Welcome to Yorkshire’s This is Y magazine interviewed Our Yorkshire Farm‘s Amanda Owen in 2020. Below is the full interview with the Yorkshire Shepherdess.
We caught up with the super stylish shepherdess Amanda Owen, to find out more about her flock and family, filming the latest series of Our Yorkshire Farm and life in lockdown.
Out in the Fields with Amanda Owen
2,000 acres, over 1,000 breeding ewes, 50 cattle, nine children (yes, nine), numerous dogs, hens … oh, and one husband. Carolyn Nicoll caught up with the super stylish shepherdess Amanda Owen (even in wellies, how does she do it?), to find out more about her flock and family, filming the latest series of Our Yorkshire Farm and life in lockdown.
Growing up in Huddersfield, I had a typical suburban childhood, but I was always interested in the countryside. When friends were heading into town I’d go the other way and get on my bike for a cycle out to the open landscape above Holmfirth, then on to Saddleworth Moor and Castle Hill with its ancient monument. That’s the beauty of so many towns and cities in Yorkshire, they’re surrounded by stunning fields, moorland and woods, with amazing views to enjoy.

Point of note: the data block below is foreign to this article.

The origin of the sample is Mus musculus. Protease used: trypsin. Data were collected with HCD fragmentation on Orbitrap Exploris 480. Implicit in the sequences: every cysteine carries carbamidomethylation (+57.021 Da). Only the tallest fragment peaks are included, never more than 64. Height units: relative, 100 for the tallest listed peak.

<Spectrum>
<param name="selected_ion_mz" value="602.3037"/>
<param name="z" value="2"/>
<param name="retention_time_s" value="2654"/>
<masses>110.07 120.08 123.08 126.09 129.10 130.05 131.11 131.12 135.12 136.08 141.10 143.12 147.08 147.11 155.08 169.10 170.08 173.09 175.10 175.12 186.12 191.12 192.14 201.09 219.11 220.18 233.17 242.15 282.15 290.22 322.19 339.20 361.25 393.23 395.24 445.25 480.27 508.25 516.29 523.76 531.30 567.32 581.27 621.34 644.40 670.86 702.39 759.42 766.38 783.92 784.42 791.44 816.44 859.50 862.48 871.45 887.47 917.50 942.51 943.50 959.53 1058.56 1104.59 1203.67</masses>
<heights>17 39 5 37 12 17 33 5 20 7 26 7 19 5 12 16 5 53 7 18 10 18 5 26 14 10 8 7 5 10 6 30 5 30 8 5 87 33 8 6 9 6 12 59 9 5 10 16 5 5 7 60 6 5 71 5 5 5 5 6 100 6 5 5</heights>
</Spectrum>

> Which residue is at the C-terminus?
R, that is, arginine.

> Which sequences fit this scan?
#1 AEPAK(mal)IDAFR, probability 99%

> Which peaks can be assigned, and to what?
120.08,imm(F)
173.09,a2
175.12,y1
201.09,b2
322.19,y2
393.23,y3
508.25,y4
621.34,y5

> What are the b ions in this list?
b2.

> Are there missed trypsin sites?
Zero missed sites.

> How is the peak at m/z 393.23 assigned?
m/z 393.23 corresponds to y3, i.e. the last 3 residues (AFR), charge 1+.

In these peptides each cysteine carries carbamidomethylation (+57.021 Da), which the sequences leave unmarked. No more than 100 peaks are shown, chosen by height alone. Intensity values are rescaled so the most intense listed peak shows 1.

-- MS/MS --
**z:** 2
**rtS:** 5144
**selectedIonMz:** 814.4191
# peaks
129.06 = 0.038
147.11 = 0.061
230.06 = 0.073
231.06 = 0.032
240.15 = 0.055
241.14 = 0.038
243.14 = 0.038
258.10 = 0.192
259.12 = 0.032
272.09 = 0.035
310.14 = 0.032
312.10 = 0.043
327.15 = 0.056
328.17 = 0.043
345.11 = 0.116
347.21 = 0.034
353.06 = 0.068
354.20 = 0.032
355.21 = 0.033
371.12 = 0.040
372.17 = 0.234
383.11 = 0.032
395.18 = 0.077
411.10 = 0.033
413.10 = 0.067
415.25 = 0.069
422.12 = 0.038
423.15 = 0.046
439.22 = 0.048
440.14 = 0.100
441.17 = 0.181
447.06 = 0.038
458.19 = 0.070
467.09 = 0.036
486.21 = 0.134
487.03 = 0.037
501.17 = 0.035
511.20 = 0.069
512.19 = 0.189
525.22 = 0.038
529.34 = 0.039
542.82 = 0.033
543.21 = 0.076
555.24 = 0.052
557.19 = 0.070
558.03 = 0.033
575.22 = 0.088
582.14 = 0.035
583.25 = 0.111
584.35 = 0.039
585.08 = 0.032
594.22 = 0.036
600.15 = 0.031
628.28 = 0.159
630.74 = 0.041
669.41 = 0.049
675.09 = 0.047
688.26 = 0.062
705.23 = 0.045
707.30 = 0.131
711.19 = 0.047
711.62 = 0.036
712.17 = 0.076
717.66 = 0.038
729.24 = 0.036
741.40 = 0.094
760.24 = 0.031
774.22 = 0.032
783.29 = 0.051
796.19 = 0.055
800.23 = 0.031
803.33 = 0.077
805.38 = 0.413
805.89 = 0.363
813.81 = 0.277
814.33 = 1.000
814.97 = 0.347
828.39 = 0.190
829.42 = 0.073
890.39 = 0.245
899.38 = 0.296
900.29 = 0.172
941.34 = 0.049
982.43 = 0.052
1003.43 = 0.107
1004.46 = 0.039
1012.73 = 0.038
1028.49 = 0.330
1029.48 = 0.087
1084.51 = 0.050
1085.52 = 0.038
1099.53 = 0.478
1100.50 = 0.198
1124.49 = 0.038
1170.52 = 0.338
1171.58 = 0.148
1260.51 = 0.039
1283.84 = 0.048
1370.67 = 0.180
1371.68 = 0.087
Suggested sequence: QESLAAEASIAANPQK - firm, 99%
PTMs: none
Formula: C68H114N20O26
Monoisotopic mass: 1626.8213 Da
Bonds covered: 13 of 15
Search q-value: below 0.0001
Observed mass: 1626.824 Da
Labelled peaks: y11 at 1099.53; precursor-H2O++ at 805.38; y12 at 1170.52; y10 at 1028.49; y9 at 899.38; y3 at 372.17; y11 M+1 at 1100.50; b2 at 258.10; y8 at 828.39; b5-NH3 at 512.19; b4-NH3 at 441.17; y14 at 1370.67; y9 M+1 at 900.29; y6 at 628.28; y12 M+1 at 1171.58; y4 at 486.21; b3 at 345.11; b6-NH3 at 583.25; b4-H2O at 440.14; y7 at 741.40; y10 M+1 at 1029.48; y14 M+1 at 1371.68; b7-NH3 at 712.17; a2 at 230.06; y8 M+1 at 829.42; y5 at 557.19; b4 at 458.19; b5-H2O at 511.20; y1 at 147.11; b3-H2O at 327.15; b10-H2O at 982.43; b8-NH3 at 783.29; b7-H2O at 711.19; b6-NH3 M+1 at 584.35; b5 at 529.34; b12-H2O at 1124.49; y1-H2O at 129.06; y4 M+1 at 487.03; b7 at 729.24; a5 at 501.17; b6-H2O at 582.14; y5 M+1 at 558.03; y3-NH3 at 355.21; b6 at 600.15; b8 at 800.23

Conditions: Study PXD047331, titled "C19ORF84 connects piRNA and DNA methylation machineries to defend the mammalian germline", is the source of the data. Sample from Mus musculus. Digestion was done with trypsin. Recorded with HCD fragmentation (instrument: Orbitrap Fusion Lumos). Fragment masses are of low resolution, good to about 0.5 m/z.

When I left school I knew I wanted to become a shepherdess but it wasn’t the sort of thing offered for study at college. So off I went to work on local farms to get some hands-on experience, milking cows, driving tractors picking up as much practical knowledge as I could. I knew I didn’t want to be a general farm worker but it was all stuff to put on my CV, as well as picking up shifts in a newsagents, a fancy pottery shop in a Huddersfield arcade and working in a factory at night, to earn some money. All done to get me heading in the right career direction to be a hill shepherd. I was a free spirit trying to get to where I wanted to be. There’s certainly no hard and fast way to becoming a shepherdess. I had to learn on the job.
Luckily I got my big break when I replied to an ad for a shepherd vacancy. It was down in Wiltshire, so off I headed with a Border collie and a lot of enthusiasm for the opportunity ahead. A stint at a farm in Cumbria followed and is how I met Clive (Amanda’s husband and father to their 9 children).
It wasn’t the most romantic of starts, I went to borrow a tup (male sheep). I’d travelled from the place I was working at over in the Lake District, to Ravenseat, Clive’s Yorkshire farm (now my home), all very businesslike. That was back in 1995 when I was 21, we were just friends to start with, but things developed, as they do, and we got married in 2000.